4. Your personally identifiable information is stolen by cybercriminals (PII). You may be asked to fill out a form with your PII, such as your name, phone number, physical address, email address, date of birth, and the type of computer you are using, before purchasing the fake software or service. On the darknet, hackers often gather this information and sell it to advertisers or other hackers.

5. Malware is installed on your computer. This case, like the previous one, spells disaster for you. The bogus antivirus software may be a malicious trojan horse in and of itself. Cybercriminals will use it after you instal it on your computer to:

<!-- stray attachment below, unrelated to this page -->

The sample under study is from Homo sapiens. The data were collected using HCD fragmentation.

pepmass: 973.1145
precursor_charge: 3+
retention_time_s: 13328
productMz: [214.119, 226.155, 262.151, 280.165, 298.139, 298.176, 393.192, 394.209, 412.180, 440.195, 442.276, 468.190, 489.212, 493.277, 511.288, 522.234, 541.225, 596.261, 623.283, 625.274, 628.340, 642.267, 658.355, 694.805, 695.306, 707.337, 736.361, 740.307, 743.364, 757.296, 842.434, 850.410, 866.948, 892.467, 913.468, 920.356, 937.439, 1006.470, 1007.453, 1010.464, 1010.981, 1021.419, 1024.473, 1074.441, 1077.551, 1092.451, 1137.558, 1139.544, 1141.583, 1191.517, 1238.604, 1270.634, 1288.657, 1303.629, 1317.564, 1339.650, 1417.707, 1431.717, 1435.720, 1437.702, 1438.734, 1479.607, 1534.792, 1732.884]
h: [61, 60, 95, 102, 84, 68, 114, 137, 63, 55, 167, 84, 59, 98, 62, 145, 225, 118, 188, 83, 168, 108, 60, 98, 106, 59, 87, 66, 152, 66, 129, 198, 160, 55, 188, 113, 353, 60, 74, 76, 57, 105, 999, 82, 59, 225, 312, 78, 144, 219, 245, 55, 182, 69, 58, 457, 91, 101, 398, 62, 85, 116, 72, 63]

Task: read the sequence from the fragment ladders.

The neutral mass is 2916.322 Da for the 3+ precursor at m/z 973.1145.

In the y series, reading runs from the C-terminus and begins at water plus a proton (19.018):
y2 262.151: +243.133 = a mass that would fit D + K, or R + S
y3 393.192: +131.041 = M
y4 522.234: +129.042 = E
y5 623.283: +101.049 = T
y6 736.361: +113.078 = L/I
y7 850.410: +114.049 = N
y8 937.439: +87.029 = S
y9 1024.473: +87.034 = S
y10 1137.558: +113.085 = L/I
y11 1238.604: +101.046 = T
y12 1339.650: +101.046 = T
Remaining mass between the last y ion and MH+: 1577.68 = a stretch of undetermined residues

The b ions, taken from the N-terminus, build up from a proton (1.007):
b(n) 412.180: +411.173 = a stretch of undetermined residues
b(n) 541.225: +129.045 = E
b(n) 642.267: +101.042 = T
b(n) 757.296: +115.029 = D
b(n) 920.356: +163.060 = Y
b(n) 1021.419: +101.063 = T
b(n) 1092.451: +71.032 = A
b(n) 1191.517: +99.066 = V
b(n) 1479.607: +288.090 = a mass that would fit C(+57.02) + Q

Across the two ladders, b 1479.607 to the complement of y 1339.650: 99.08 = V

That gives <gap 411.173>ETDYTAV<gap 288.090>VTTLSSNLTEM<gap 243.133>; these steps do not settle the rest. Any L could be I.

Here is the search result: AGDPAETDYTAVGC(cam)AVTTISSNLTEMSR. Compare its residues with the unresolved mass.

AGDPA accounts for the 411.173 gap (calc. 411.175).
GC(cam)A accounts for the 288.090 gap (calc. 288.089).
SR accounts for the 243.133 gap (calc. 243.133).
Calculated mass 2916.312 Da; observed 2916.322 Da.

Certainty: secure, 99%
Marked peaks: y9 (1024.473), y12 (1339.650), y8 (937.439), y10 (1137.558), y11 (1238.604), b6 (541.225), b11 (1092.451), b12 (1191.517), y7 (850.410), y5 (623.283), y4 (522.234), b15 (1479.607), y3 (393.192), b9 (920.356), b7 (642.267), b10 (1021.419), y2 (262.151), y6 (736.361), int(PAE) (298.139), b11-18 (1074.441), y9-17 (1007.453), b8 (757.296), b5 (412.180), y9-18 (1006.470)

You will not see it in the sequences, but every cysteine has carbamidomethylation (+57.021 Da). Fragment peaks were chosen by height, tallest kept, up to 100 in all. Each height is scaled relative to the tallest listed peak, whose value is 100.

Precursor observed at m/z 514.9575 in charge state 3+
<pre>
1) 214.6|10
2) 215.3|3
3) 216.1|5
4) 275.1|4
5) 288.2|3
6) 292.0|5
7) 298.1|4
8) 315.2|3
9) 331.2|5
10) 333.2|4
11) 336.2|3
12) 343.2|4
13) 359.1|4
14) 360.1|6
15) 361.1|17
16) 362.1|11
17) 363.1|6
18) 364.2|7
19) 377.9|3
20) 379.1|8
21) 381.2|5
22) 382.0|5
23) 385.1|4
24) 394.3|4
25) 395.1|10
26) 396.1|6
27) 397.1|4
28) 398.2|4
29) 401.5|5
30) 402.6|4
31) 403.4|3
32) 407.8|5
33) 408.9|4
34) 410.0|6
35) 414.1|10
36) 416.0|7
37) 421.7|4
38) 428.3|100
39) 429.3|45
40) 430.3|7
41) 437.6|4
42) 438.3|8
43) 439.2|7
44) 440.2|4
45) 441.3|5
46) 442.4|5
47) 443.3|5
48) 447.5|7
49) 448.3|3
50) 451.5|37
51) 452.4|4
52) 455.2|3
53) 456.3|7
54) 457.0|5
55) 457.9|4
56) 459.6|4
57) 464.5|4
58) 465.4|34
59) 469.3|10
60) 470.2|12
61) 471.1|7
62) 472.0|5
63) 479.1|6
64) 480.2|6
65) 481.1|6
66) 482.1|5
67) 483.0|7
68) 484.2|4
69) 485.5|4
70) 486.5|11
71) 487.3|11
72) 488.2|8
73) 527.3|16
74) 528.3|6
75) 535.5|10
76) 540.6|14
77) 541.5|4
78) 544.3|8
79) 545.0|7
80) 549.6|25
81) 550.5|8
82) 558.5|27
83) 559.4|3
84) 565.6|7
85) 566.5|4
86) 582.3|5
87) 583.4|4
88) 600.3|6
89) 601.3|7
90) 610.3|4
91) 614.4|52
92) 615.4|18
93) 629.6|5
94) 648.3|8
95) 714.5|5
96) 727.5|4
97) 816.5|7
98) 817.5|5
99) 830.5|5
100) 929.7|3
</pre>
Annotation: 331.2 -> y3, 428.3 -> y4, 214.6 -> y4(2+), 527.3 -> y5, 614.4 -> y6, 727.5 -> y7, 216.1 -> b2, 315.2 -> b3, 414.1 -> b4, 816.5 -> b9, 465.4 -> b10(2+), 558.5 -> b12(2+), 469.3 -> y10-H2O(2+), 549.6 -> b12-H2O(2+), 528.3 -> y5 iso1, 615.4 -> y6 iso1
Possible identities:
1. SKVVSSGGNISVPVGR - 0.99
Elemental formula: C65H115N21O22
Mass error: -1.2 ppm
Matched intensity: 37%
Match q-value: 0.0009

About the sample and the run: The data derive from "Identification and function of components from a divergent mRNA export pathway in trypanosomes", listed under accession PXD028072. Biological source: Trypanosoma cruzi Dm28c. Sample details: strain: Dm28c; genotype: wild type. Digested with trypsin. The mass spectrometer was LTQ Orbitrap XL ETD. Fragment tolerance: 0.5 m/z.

• Using your computer as a botnet to carry out other forms of cybercrime.
  • Install spyware that takes screenshots of your activities and threatens to leak your personal details if you don’t pay the ransom money.
  • Take your passwords and other personal information.
  • Install ransomware on your computer, which encrypts your data or locks your device, then demands a ransom to regain access.
  • Malware can spread to your other files, apps, programmes, and operating system.
  • Infect other linked IoT devices on your network by spreading the virus through your Wi-Fi.
  • Using your email client to send a phishing email to all of your contacts.
  • Using your social media accounts to send malware-laden attachments to your friends or to request money transfers from your accounts.

How to Protect Yourself Against Scareware

Follow these steps if you encounter scareware.

1. Install Robust Security Software on Your Device